At first glance, the claim your business could make substantial savings by switching from free open-source software to a subscription-based service might seem unlikely.

Yet that is what a Microsoft-commissioned report argues, predicting the cloud-based productivity suite Office 365 could be almost 80 percent cheaper than relying on the open-source OpenOffice.

The claim certainly generated plenty of headlines about the benefits of moving from OpenOffice to Office 365. However, it seems that some of those savings are specific to the local authority in question, and the bulk of the cost difference between the two systems would diminish over time.

The costings were based on an an interview with the CIO at the town of Pesaro in Italy, which moved just over 500 employees to OpenOffice in 2011 but which in 2014 began work to switch to Microsoft’s Office 365.

The CIO Stefano Bruscoli estimated that some employees were losing up to 15 minutes each day to issues related to using OpenOffice. These problems included having to spend more time reviewing and formatting documents and OpenOffice’s slow speed when working with in-house systems.

Yet, according to the city of Pesaro, the number of employees losing time from their working day would fall every year after they began using OpenOffice. In the first year a maximum of 350 users would be affected, 250 in the second, 150, in the third and 50 in the fourth. From the fourth year onwards it predicted no more than 50 would be suffer this daily productivity loss.

In this projection, as the proportion of workers losing time to OpenOffice falls over time so does the cost of using OpenOffice. This diminishing cost isn’t readily apparent from the Microsoft report – which shows the same cost per user of OpenOffice in year one as in year five.

In contrast to the €530.58 cost per user for OpenOffice, the report predicts that the cost per user for Office 365 over the same period would be €111.98, which Microsoft uses to support its claim that organisations running Office 365 can save 80 percent over OpenOffice.

However, Paolo Vecchi, CEO of open source specialists Omnis Systems, points out that – rather than showing the long-term running costs of the competing systems – the study reflects costs associated with transitioning to new software, costs which diminish as the system beds in.

“For years four and five the number of users [affected] will become 50,” he said, citing the town of Pesaro’s estimates that the number of users affected by productivity losses would fall to a maximum of 50 within five years of the authority transitioning to OpenOffice.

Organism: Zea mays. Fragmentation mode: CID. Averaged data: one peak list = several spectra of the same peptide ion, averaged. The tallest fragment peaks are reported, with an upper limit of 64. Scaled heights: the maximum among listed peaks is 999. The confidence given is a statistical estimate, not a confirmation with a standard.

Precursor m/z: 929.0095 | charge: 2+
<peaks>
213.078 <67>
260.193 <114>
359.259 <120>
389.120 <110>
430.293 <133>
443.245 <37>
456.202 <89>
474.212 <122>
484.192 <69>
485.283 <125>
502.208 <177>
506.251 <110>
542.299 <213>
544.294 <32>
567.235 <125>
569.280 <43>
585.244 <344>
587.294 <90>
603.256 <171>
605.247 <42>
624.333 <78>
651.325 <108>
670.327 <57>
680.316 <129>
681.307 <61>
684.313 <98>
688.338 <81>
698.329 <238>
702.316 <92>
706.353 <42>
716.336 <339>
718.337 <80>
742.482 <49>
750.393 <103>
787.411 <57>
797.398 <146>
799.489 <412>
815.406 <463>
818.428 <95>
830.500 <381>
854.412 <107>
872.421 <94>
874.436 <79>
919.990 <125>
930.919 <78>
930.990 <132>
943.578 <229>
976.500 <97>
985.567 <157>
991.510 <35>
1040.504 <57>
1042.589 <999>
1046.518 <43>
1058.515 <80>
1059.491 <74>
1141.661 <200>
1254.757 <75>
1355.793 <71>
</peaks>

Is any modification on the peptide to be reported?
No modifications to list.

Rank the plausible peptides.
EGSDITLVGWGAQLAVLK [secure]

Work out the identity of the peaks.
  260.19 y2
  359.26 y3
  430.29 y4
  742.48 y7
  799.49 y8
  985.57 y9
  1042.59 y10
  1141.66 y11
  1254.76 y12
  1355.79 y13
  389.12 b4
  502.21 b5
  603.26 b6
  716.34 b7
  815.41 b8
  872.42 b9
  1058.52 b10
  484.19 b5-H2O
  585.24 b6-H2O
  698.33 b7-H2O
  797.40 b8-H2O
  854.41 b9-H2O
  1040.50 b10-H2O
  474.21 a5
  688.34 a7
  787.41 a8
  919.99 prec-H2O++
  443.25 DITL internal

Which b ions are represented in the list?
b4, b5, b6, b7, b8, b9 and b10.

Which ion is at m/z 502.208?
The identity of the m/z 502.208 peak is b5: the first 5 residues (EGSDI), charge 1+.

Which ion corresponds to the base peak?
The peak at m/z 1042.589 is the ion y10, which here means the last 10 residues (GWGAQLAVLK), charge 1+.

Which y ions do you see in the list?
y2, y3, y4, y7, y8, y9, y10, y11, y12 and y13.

“Even if you’re not technical you just say ‘We’ve made the effort, we went through hell, but finally we’ve done it, everything is working fine’.”

The cost of switching systems can be exacerbated when moving from Microsoft software to an open-source alternative, which Vecchi refers to as ‘breaking vendor lock-in’, but he still struggles to see how those one-time costs would reach €313,307, as stated by the town of Pesaro.

Vecchi also questioned why a council that said it had suffered an initial loss of productivity after moving to a new office suite would then impose fresh disruption on staff by moving to Office 365.

So why does the report portray the cost per user as being the same in year one as year five? Osservatorio Netics, the Italian consultancy that produced it, explained the figure of €530.38 as reflecting the average cost per user over the five years rather than over individual years.

“We chose to show an exemplar year, a model,” said a spokeswoman for the organisation.

“The calculation takes into account that the costs of the first year are higher than fifth, giving precisely an average between five [years].”

An outdated comparison?

Another issue when it comes to the cost comparison is the age of the software used by the city of Pesaro.

The town reports that OpenOffice was prone to crash when used with its in-house systems and those crashes were factored in when considering how much OpenOffice had cost the council in lost productivity.

But while moving to a more recent version could have cut crash-related losses, in 2015 the council was still using a version of OpenOffice dating from 2010 – according to metadata from its documents.

“The report once again doesn’t explain why the council had so many problems but nowadays, after four years, we see evidence that they are still using them [the same version] and they never bothered upgrading,” said Vecchi.

When asked why the council had not upgraded to a newer version of OpenOffice to try to rectify some of the problems it reportedly had, the Netics spokeswoman said: “The migration is still in progress, all users are moving to O365 [sic].”

Other features of the report stand out to Vecchi, such as the claim that it cost the council €291,000 to convert “initial files”.

The report explains this figure was so high because the council kept running Microsoft Access databases and Microsoft Excel on some systems, which in turn incurred costs related to converting Excel Macros and to using the Access database.

The council said it had to keep running this Microsoft software because of incompatibility between OpenOffice and its in-house systems.